In Nothing We Trust review by Reuben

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  • Released: Jun 25, 2007
  • Sound: 9
  • Lyrics: 10
  • Overall Impression: 9
  • Reviewer's score: 9.3 Superb
  • Users' score: 9.5 (24 votes)
Reuben: In Nothing We Trust

Sound — 9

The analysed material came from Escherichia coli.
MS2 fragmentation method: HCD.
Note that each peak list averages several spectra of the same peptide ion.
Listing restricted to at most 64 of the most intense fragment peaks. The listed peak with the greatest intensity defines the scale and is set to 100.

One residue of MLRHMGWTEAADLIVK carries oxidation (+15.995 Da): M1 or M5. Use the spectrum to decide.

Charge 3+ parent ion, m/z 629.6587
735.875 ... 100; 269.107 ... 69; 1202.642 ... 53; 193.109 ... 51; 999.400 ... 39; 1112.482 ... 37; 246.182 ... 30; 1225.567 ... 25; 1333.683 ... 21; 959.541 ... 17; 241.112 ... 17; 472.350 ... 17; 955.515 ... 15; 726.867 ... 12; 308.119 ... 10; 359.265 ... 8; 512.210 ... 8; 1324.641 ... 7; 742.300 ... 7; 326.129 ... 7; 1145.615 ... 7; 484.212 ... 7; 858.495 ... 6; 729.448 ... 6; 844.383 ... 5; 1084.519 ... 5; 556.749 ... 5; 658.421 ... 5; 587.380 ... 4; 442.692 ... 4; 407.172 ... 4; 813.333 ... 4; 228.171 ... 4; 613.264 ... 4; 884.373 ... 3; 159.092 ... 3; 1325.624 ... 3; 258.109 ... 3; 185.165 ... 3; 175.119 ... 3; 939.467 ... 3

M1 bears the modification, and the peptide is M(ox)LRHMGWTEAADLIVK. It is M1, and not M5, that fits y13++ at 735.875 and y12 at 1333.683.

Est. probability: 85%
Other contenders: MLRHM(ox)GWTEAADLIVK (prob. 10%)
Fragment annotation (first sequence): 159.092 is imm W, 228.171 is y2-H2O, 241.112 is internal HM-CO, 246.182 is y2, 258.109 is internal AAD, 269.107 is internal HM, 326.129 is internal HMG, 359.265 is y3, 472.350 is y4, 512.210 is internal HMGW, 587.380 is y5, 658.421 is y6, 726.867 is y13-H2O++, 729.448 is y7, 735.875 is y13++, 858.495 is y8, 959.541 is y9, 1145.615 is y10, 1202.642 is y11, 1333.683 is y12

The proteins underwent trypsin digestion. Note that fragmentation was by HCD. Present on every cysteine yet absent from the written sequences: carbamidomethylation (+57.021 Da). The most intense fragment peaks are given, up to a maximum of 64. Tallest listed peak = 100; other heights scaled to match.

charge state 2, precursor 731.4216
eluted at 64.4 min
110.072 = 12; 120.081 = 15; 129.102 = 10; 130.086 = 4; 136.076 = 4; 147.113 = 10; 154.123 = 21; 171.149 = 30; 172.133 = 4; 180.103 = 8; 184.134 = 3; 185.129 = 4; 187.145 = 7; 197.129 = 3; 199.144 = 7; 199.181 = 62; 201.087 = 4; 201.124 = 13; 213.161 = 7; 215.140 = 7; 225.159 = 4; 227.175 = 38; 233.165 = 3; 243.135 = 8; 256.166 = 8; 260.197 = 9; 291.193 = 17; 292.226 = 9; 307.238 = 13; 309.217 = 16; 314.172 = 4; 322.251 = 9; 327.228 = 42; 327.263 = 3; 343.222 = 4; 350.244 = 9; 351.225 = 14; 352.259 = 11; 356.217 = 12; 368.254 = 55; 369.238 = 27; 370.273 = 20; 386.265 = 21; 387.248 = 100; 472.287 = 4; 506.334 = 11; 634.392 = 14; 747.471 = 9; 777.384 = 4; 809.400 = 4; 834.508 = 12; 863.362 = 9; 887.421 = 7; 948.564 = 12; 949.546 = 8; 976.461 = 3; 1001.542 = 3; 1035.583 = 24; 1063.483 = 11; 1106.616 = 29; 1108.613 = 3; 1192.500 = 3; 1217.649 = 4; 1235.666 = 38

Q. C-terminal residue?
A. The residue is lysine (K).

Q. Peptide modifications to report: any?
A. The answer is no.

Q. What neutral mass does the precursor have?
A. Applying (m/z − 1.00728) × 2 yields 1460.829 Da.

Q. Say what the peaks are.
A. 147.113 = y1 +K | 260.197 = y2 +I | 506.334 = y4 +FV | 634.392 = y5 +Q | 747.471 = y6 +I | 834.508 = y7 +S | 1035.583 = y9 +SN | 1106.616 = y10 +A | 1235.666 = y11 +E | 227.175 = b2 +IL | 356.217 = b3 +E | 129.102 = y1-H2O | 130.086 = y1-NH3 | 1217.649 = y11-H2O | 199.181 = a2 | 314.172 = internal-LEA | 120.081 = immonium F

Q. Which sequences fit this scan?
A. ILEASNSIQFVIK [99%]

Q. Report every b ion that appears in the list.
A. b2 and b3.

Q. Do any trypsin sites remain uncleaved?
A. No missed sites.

Look like tramps, sound like Kings. That's the motto that UK three-piece Reuben has adopted in recent years. Their sound is a rather shape-shifting combination of dirty rock 'n roll, hardcore and pop. Their first two albums, Racecar Is Racecar Backwards and Very Fast Very Dangerous were both incredibly well received in the UK, and they've got a large cult following on these shores. As far as I'm aware, they haven't really broken through anywhere else but in the UK we love them. I was lucky enough to see them live last February, and they played a couple of songs from their upcoming album In Nothing We Trust, and I thought they were brilliant. I bought this album on the day of release as I know that Jamie Lenman and co. never disappoint. In Nothing We Trust is a far more experimental album than their previous efforts. Racecar Is Racercar Backwards was a straight-up hardcore/rock album, and it's successor was (with a couple of exceptions) just a hard-hitting modern rock album. This time there's a lot more elements that come into play. You can still recognise the sound that Reuben had previously but they've dabbled in things like electronics, metal and post-rock (and something which vaguely resembles progressive rock in parts of Suffocation Of The Soul). Their live performance a couple of months ago was intense, and it was mostly due to the incredibly energetic drum performance from Guy Davis. Halfway through the gig he actually had to go offstage to rest (and the drummer of the support band Sucioperro played the next song). His performance on In Nothing We Trust doesn't surprise me in this aspect at all. There's times where he's playing fairly simple rock beats with little touches which give him a distinctive style, and some where's he's whacking his drums at such insane rates that sometimes they almost turn into white noise, I swear. He even plays some searing double bass drums on a couple of songs. As with all three-pieces, his drumming has to form brilliantly with the music as there's nothing to cover him up if he's just slapping standard beats onto the tracks. The guy has dedication and undisputable technical skill. Stellar performance. Bassists in British rock bands very rarely have any kind of distinction from the guitars, but (partly due to the originality of the guitar parts) he always stands out. He has gorgeous fuzzy tone, which helps, but his basslines always connect with the guitar parts perfectly, and he drives a lot of the more upbeat songs with some pretty catchy runs (though I can't help but notice he did this better on Very Fast Very Dangerous). On the slower/quieter songs he isn't quite as prominent but there's no loss as in these sections the rest of the band more than make up for it. Jamie Lenman's humour and attitude to working in music is very uplifting, and is I think one of the big reasons why his band has got such a devout fanbase. The riffs he writes are always exciting and get you pumping (see 'Blamethrower' if you don't believe me) and this time, I think that's changed a little. However, it's not for the worse. The guitar parts are more mature (the album in general is), but there's no quality lost, just the direct bite and pace of their previous album's guitar work is gone, and replaced with often more complex guitar parts which make you think more than they make you tap your foot. There's more work with acoustic guitars on In Nothing We Trust, and some of the sections where they're used are absolutely beautiful (and unlike some of their previous mellow songs, don't get dull). The songwriting in closer A Short History Of Nearly Everything in particular is phenomenal, with so many different moods given off climaxing in a crazy hardcore finish. The vocals on this effort are massively improved. Jamie's screams have more attack (though they certainly weren't lacking in that department before), and he maintains a high intensity even when he's playing equally brutal guitar parts (see We're All Going Home In An Ambulance). His clean voice was good on previous albums; it did it's job perfectly fine, however on this new album he's phenomenal. His voice is perfect in the quiet parts, particularly on 'Good Luck' where the vocal duties are split three ways, between himself, Hannah Clark (of Arthur, an underground band) and Paul Townsend (ex-Hundred Reasons). His style is perfect for each song, with something more traditional for Agony/Agatha (what is essentially a pop song), and something a little more urgent sounding for Three Hail Marys (a song written during the Very Fast Very Dangerous sessions, it shows).